(this transcript has been lightly edited for readability)
Well, when you read 1 Chronicles, you get greeted with a long set of genealogies. It's the genealogy of the Twelve Tribes of Israel, and you may wonder why is that genealogy there? Well, it’s really meant to highlight the genealogy of two tribes, the tribe of Levi and the tribe of Judah. Levi, the tribe of Levi, is that priestly line; and the tribe of Judah is that royal line; and why are those lines highlighted? Because God again is reminding us of what this story is about.
This story is about the biography of a Priest and the biography of a King, happens to be the same person, the Priest King Jesus who is the ultimate mediator. He is not only the one who makes the sacrifice, He is the sacrifice, and He is the King of kings who invites us into His Kingdom, a kingdom not of this world, a kingdom where He rules our hearts. You get that time in this moment of genealogy, pushing us toward the coming of the Kingdom Priest.
You see a couple of other things; you see Solomon’s quest for wisdom. Solomon doesn't get wisdom because he had earned God's favor; he got wisdom because he already had God's favor. Wisdom is a gift of grace.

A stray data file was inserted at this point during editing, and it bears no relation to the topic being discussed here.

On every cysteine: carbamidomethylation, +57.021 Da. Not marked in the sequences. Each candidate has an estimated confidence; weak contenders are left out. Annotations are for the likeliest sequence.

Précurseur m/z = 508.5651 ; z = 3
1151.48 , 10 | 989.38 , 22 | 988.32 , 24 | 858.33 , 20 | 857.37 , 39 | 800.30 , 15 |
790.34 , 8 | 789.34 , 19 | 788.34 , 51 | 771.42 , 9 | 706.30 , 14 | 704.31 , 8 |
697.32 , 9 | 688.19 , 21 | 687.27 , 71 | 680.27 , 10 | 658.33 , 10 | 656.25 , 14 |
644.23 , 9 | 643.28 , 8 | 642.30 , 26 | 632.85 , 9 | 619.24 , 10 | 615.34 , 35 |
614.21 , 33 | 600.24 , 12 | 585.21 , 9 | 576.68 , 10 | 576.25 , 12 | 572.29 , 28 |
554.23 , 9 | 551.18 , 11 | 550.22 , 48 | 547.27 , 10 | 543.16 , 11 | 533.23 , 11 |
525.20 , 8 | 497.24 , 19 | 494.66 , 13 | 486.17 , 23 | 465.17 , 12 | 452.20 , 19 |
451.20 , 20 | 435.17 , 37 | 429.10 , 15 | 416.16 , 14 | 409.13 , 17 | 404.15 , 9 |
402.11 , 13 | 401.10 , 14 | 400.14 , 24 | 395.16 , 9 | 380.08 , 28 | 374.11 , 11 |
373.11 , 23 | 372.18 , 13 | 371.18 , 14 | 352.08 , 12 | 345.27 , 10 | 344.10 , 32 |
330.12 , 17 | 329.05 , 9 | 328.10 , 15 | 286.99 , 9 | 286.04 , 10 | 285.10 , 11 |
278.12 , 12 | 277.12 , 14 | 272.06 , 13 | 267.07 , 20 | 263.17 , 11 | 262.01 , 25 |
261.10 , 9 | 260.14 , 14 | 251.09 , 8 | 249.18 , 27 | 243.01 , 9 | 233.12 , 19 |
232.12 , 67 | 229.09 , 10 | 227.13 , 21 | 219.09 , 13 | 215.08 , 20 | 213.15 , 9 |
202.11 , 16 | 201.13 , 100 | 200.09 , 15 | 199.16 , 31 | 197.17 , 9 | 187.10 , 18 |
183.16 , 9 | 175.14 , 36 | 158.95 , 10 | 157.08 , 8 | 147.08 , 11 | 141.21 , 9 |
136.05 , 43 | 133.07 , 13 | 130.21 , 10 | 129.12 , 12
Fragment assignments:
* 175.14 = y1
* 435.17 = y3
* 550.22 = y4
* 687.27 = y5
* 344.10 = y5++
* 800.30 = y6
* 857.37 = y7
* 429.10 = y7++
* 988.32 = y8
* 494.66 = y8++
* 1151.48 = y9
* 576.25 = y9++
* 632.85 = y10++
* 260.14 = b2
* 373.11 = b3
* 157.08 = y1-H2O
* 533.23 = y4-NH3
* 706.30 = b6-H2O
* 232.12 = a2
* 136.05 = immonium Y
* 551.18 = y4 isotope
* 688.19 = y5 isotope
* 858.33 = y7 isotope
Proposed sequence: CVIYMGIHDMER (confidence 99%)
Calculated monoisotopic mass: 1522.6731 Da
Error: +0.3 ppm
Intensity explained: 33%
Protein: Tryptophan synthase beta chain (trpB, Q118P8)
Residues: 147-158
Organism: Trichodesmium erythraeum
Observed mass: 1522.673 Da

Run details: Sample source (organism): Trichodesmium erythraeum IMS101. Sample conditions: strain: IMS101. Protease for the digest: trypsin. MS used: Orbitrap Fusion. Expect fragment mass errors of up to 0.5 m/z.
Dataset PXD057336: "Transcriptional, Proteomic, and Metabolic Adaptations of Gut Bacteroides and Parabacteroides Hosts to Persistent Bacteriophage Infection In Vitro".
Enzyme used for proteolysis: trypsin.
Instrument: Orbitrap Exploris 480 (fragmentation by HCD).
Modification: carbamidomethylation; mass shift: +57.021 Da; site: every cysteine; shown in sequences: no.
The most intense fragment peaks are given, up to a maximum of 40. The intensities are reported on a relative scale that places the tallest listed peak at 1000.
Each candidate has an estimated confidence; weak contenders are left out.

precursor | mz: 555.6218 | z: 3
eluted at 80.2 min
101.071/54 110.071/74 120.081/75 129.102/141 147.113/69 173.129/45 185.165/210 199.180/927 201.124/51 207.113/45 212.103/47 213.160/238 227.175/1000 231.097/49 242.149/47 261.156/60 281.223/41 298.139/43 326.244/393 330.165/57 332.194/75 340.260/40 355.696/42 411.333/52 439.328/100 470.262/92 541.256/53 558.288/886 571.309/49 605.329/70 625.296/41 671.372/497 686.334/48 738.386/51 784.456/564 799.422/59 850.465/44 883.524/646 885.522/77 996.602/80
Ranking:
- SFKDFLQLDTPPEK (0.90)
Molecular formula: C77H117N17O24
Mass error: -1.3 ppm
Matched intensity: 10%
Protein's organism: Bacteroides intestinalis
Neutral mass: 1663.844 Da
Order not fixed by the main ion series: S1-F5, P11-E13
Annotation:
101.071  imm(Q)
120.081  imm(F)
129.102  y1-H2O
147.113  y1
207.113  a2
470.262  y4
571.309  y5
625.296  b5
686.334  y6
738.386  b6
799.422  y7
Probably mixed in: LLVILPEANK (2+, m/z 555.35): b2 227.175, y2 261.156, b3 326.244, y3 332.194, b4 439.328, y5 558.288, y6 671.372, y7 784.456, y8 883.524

You see the awesome moment where the temple is finally built, and a fire comes down from heaven, and the glory of God is now living amongst His people. God chooses to dwell in the middle of His people even though His people could never earn, achieve, or deserve the right of His presence. His presence is a constant sign of the glory of His grace. You can't think of that Shekinah Glory filling the temple without realizing that God's plan is that His presence would not be just in one temple in one place, but we would become the temple of God, the place where God dwells, where He is wherever His people are.
Sadly, you see, in 1 and 2 Chronicles, a nation in decline; the end is near; and before long, this nation is taken in captivity. It’s another moment where you think, “Is the story over; is this the last chapter?” How could it be that Israel would be gone? How could it be that Jerusalem would be gone? How could it be? You wonder, “Is God faithful to His promise? Does God hear the cries of His people? What is going on with the plan of God? How could evil triumph over good? Is God really sovereign?”
These are the questions, the deep theological questions of these passages of Scripture. These questions are forced onto us. You're meant to ask those questions. You're meant in moments to say, “Where is God? What is He doing? Is He sovereign? Does He care? Is He near? Are His promises faithful?”
Because asking those questions as you read through the Old Testament will prepare you to ask those questions in your life. There will be moments where you will say, “Where is God? What is He doing?” And the way you answer those questions will determine everything in your life. Nation in decline! Is God here? Does He hear? Does He care? Lord, where are you?